A strong but shallow temperature inversion had fog and low clouds pushing up into the pass from a very light E wind at lower elevations. This kept surfaces below 3700' frozen. Above the inversion, significantly warmer temperatures and mostly clear skies were found. High broken clouds began to move into the region during the morning and reduced the impact of the sun on the snow.
No avalanches observed.
Below the inversion layer, the snow surface was very firm and icy and did not soften at all. This melt-freeze crust is very strong and thick. Small pockets of near-surface facets were seen but appeared to be very limited.
The top of the inversion was around 3700' today. Large 10mm+ surface hoar was seen near this elevation in a sort of "bathtub ring" around the valley. It was spotty across the landscape but found in open areas on a variety of aspects.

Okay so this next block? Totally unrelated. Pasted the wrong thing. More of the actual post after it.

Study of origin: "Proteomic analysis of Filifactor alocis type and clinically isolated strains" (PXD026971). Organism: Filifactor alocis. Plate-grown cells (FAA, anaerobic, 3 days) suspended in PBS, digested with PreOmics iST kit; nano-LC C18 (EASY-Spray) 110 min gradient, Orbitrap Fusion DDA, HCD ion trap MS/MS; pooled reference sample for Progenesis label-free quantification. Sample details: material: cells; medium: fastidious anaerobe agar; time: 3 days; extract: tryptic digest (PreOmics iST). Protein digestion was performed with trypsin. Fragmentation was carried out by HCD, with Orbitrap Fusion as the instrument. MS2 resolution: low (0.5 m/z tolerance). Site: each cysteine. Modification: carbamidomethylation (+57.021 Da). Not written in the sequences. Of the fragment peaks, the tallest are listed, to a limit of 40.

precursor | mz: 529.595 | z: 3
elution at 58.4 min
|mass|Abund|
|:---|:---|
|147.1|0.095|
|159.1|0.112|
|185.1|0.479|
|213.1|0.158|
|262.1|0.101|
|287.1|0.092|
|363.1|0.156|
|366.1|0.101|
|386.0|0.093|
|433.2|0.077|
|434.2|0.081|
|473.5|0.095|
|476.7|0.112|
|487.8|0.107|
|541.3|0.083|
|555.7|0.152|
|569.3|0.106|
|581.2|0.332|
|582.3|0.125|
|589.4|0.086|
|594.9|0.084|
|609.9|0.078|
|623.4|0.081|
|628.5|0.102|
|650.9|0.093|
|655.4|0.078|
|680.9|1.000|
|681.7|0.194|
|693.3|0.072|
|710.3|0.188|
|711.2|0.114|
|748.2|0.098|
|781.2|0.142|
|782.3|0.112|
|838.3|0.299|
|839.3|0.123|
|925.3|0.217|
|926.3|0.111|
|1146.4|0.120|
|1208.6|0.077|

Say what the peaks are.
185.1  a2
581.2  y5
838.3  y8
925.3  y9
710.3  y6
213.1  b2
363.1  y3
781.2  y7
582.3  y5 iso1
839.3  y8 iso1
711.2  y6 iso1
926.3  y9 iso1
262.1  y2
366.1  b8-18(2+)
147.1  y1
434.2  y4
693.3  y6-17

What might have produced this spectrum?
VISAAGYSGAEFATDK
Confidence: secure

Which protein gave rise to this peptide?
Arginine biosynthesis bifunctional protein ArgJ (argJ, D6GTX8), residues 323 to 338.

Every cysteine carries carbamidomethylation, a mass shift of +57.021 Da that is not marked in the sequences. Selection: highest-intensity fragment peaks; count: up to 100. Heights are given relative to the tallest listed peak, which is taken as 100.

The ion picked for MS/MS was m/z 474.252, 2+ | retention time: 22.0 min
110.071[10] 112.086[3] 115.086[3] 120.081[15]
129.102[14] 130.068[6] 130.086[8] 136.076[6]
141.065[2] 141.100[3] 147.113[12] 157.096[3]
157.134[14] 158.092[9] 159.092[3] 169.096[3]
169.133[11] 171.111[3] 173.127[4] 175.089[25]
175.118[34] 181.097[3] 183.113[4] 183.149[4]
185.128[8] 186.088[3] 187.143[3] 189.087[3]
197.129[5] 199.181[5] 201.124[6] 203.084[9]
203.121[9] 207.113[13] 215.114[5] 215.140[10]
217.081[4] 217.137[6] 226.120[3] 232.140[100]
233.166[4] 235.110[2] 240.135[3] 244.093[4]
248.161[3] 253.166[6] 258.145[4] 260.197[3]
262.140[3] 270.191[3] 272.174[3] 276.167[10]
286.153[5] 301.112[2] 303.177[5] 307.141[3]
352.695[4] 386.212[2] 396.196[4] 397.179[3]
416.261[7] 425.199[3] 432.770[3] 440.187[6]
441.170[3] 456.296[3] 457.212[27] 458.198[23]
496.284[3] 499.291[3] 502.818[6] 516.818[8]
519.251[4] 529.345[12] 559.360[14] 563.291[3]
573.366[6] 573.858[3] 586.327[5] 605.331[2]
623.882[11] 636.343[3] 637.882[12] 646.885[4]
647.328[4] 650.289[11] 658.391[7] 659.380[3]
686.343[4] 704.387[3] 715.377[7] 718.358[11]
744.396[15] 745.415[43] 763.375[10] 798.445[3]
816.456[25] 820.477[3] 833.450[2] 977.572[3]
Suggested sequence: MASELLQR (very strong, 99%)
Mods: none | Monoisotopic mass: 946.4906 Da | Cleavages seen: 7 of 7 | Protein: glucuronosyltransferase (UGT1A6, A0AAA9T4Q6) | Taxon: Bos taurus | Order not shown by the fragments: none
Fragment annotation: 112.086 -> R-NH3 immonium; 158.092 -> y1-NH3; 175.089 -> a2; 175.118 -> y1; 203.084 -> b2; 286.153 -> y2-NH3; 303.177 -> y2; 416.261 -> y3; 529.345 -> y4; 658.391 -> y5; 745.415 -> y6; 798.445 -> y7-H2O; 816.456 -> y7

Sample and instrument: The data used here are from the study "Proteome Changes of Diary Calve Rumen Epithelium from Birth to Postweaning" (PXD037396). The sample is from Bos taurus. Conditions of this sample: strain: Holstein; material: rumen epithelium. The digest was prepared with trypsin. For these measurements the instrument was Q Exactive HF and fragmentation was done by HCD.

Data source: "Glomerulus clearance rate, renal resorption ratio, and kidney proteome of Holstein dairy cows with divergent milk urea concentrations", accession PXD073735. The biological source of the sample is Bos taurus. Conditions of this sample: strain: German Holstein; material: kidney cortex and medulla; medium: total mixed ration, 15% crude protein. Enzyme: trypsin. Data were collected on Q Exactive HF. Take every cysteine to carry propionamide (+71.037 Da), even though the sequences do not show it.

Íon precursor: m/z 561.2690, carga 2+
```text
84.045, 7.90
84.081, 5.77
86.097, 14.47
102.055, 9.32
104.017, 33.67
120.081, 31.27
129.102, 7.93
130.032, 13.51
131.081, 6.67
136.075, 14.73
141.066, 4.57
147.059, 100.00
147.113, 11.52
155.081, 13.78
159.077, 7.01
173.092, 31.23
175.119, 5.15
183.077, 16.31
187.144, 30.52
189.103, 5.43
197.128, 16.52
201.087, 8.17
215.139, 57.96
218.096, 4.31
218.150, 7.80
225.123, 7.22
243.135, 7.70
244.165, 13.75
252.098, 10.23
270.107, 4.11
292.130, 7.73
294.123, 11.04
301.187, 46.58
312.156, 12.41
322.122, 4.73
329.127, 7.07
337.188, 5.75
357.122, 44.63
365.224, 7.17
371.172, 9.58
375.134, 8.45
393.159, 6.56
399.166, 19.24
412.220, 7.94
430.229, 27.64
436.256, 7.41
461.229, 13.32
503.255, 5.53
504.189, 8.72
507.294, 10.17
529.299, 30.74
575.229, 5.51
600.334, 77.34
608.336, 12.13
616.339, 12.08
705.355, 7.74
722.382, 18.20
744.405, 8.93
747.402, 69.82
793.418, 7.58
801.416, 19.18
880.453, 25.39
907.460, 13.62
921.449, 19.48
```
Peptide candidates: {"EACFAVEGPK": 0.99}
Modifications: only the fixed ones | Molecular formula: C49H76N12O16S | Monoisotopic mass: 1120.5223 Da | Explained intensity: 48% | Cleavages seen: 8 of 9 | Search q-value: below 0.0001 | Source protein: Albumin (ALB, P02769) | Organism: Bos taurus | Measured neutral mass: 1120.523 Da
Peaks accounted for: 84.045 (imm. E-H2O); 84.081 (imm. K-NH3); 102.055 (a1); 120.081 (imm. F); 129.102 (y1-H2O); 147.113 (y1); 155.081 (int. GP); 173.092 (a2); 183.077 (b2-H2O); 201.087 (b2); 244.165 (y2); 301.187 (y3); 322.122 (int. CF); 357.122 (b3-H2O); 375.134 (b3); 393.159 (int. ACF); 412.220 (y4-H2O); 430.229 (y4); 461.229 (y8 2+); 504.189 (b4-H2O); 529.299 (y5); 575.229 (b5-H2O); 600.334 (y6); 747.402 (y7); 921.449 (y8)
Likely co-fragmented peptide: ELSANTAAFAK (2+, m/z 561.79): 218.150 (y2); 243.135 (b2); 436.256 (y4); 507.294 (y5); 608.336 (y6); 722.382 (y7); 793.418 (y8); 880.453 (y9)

SE-SW: a very firm and thick (30cm +) melt-freeze crust was the dominant surface. In some areas, it was very smooth and planar. In others, it was very rough and broken. This barely softened before the high clouds moved into the area.
NW-NE: pockets of near-surface facets (1mm) and a facet-crust sandwich were observed. The facet-crust sandwich consist of a very thin (<1cm) and breakable melt -freeze crust over 8-10cm of small near-surface facets resting on a much firmer and thicker crust.